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The chemical modification of hyperbranched polyglycerols for improved bioadhesive and hemostatic properties Wen, Jiying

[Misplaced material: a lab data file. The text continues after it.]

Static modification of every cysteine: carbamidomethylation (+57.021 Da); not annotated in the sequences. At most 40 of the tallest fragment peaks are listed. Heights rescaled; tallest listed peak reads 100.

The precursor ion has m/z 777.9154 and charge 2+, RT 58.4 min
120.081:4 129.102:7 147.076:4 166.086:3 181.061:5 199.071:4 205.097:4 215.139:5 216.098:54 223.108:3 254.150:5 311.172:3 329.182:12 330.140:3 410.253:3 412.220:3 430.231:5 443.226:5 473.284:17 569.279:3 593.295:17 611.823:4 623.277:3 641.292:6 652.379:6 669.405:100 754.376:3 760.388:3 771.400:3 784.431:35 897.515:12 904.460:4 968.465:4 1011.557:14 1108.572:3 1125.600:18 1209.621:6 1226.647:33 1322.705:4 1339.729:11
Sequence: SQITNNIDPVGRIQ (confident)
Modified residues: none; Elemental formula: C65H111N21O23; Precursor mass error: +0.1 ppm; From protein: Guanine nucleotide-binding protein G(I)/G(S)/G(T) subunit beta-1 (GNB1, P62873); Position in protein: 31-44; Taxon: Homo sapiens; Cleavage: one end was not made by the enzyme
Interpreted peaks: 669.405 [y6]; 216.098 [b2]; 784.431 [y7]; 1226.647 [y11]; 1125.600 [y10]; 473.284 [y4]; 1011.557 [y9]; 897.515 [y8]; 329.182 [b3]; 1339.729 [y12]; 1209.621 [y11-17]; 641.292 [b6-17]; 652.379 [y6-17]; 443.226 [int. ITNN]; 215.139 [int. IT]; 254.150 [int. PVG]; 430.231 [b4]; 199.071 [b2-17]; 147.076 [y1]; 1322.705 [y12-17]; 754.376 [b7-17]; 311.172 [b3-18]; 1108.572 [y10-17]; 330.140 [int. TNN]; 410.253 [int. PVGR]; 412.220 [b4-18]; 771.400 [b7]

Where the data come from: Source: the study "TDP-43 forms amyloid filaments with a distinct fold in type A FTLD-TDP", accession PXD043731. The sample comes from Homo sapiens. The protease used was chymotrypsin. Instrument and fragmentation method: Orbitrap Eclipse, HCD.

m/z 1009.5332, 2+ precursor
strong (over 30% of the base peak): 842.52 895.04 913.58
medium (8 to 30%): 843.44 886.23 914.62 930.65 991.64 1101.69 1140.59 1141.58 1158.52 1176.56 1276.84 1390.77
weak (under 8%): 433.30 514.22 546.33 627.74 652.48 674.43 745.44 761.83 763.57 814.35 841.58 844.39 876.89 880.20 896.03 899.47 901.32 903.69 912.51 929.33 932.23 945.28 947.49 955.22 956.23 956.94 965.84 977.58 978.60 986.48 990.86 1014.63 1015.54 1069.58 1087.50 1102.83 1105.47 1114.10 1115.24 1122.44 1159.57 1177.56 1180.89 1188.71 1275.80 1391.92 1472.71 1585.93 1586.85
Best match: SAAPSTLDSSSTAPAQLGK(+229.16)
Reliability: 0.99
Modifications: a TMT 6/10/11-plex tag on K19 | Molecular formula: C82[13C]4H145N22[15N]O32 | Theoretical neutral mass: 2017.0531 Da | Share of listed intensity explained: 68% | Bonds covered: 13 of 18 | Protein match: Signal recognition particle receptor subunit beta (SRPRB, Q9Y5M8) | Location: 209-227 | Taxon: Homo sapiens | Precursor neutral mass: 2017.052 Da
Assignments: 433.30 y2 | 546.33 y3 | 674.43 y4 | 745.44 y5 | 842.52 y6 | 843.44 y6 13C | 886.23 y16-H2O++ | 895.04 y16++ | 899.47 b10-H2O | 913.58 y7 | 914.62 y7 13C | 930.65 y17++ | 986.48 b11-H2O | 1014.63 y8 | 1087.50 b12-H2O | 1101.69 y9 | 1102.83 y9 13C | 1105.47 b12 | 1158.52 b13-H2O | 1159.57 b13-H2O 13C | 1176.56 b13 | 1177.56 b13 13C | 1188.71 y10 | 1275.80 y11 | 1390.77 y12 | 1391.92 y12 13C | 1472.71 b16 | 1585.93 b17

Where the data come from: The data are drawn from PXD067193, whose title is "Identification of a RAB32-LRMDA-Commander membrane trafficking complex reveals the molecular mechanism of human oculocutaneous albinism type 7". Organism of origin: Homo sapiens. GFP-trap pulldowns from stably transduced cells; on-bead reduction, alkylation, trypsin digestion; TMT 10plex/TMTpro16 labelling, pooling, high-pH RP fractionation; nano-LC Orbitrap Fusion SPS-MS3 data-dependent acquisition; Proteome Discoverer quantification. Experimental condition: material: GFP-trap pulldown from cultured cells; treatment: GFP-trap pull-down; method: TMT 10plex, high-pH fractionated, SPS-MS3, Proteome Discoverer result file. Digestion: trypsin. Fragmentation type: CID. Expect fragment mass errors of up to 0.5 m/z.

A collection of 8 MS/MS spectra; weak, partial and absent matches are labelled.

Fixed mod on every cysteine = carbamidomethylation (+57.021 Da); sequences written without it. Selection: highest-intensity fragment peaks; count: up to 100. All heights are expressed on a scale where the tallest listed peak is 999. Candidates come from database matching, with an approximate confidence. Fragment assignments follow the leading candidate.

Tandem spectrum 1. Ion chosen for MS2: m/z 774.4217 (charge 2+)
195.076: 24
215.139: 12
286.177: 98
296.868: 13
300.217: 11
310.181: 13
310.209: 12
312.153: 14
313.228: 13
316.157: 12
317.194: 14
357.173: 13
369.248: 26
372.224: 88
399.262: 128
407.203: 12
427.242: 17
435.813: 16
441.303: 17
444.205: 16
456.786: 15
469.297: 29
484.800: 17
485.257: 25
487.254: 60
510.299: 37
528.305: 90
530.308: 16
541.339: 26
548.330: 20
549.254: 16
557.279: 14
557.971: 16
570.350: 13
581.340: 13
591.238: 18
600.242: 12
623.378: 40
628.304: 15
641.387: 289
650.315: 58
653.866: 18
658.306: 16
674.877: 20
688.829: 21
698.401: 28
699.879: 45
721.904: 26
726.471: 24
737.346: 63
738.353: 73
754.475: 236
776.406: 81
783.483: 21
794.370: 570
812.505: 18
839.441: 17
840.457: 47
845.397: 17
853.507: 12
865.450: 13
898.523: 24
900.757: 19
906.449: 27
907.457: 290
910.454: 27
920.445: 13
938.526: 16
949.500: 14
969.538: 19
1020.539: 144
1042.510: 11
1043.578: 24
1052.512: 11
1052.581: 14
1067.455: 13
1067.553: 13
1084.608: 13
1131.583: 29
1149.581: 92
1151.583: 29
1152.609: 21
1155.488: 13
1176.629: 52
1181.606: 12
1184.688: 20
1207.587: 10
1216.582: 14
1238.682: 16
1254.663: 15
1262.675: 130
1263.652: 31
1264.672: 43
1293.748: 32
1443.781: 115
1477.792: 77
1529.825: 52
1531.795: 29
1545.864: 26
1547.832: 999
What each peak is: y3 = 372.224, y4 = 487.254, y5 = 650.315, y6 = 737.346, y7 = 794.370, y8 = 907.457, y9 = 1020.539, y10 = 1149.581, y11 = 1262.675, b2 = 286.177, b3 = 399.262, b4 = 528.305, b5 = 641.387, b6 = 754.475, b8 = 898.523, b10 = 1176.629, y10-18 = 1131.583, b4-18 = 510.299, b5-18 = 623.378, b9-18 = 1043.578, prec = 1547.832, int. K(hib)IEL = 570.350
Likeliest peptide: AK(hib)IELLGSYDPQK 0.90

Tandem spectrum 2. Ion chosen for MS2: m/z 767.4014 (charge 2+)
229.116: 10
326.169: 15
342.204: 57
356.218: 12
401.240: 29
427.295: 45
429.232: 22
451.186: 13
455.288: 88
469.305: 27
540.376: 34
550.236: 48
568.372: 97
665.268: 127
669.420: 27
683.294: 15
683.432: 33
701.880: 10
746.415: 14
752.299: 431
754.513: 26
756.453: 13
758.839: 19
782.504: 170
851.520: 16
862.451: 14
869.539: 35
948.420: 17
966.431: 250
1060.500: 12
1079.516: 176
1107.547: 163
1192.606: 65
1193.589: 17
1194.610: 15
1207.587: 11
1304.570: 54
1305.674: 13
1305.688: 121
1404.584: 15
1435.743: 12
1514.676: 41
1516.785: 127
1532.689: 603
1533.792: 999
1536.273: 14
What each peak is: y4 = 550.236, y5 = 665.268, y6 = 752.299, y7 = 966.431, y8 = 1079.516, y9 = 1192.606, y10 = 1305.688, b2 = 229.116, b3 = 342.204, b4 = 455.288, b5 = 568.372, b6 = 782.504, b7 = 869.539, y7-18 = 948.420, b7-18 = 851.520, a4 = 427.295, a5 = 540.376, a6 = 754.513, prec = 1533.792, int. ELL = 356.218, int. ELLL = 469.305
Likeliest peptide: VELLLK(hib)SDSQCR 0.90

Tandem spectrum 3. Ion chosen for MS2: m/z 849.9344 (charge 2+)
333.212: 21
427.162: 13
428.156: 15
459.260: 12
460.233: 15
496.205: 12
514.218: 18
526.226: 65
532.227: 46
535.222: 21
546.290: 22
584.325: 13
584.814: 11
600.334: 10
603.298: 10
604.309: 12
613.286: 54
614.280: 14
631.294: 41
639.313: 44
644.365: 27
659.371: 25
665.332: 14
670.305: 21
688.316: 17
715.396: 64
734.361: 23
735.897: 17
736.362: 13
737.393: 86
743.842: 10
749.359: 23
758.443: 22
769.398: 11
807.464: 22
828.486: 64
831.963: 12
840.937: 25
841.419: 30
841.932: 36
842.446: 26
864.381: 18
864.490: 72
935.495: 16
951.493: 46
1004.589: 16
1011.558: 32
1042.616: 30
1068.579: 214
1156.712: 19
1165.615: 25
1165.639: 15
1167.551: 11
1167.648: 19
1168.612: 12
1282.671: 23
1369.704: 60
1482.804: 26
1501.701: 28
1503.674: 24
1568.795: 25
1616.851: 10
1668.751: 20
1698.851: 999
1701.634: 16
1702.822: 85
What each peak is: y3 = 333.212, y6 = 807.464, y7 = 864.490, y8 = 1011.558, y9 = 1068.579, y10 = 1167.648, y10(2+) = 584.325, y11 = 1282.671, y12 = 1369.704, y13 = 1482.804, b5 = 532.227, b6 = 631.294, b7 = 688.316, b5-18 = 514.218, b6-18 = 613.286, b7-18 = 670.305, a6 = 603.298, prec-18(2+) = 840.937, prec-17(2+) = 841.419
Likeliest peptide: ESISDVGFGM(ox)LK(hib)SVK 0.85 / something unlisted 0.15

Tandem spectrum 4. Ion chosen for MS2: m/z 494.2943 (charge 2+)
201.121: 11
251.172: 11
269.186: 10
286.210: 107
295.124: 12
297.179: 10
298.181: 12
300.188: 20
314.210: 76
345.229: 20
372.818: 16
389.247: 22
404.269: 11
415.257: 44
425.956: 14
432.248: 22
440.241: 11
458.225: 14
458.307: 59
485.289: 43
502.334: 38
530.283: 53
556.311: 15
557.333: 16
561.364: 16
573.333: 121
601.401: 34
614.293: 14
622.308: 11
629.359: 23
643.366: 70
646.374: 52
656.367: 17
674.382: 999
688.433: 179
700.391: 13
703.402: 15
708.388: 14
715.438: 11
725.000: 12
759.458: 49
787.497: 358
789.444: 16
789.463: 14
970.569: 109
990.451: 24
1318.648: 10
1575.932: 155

Enhancement of hemostasis at the site of wound is a very attractive method to limit bleeding and to reduce the need for blood transfusion support. However, many commercially available bioadhesives and hemostatic agents fail to fulfill the design requirements of efficacy, safety and cost. There is a need to develop novel bioadhesive and hemostatic agents that would overcome these limitations. A library of hyperbranched polyglycerol (HPG) based macromolecular structures functionalized with different mole fractions of zwitterionic sulfabetaine and cationic quaternary ammonium ligands were synthesized and characterized. A post-polymerization method was employed that utilized double bond moieties on the HPG backbone for the coupling of thiolcapped functional groups via UV initiated thiol-ene “click” chemistry. The proportions of different ligands were precisely controlled by varying the monomer concentration during the irradiation process. The effect of the polymer on hemostasis has been investigated using whole blood. It was found that polymer with 40% or more positive charged groups caused hemagglutination without causing red blood cell lysis. The quaternary ammonium groups can interact with the negative charged sites on the membranes of erythrocytes, which improves the bioadhesiveness. The zwitterionic sulfabetaine can provide a hydration layer to partially mask the adverse effects that are likely to be caused by cationic moieties on the integrity of cell membrane. The conjugate was also found to be able to enhance platelet aggregation and activation in a concentration and positive charge density dependent manner, which would contribute to the initiation of hemostasis. The polymer-induced hemostasis is obtained by a process independent of the normal iii blood coagulation cascade but dependent on red blood cell agglutination, where the polymers promote hemostasis by linking erythrocytes together to form a lattice to entrap the cells.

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